your blanket bible to not letting the bedbugs bite.
Ask anyone what their favourite feeling in the world is, and you’ll find that fresh bedding never falls too far down the list. Whether in the crisp cotton of quality hotel sheets or in the familiar bliss of a favourite duvet set, we’ve all experienced the magic of soft and sparkling bedding at some point in our lives. But what if you could bottle that feeling?
Fresh, luxurious bedclothes aren’t out of anyone’s reach, and they certainly don’t have to stay confined to your daydreams. With the help of our expert advice, industry secrets and some steady determination, heavenly bedding can be a regular fixture in any home. So, hoist the clothesline, warm up the washer and get your detergents in a row – we’re going deep on how to wash bedding.
Before you start thinking about how to wash bedding, you’ll need to wrap your head around when. How often you should wash bedding differs from bed sheets to duvets, quilts to pillows, and depends on a variety of personal factors.
"Any bedding that comes in heavy contact with your body can benefit from a weekly wash" advises Suzi, Design Manager and bedding expert at furn.com. "Bed sheets, pillowcases and duvet covers can start to build up with dead skin and bacteria in a matter of days, so it's vital that they're washed thoroughly and frequently".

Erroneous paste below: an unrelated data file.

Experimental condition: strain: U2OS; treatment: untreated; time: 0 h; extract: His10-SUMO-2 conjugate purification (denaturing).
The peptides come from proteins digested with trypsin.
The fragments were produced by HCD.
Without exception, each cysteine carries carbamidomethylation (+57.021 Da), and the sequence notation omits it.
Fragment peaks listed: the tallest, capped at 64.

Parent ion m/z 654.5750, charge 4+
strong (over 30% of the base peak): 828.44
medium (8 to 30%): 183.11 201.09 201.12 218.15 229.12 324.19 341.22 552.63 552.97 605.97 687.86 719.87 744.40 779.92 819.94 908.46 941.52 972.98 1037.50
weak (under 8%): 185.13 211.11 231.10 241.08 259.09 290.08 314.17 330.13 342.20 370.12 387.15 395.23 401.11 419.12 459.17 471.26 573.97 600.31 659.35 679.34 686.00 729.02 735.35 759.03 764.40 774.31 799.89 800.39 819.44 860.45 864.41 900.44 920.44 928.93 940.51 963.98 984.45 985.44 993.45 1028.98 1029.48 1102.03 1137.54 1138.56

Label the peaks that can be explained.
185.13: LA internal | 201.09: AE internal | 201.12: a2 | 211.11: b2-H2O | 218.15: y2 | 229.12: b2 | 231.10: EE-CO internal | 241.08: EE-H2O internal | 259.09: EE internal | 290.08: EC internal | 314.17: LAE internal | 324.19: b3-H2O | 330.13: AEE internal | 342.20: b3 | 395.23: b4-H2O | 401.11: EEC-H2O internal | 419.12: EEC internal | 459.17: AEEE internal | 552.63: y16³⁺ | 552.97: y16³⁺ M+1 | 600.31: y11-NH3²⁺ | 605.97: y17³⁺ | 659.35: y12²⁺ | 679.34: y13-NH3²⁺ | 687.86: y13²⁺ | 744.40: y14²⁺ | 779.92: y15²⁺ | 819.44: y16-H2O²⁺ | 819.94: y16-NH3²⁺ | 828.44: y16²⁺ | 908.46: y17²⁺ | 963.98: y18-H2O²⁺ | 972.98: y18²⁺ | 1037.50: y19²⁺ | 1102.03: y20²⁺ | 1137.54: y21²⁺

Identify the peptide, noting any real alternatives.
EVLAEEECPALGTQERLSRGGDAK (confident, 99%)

More frequent washing might be necessary if you suffer from allergies, sleep naked or tend to sweat heavily in bed. Even food residue, or dander and hair from a furry friend who’s got a little too comfortable can be cause for increased cleaning – so don’t forget to keep your personal circumstances in mind.
While the unspoken rule of thumb states they should be washed every fortnight, microbiologists would argue that weekly washing is best for bed sheets. One week is all it takes for bacteria, fungi and other nasty microbes to start making their homes in your bed, so a weekly run through the wash is best to keep your sheets serene and your mind at ease.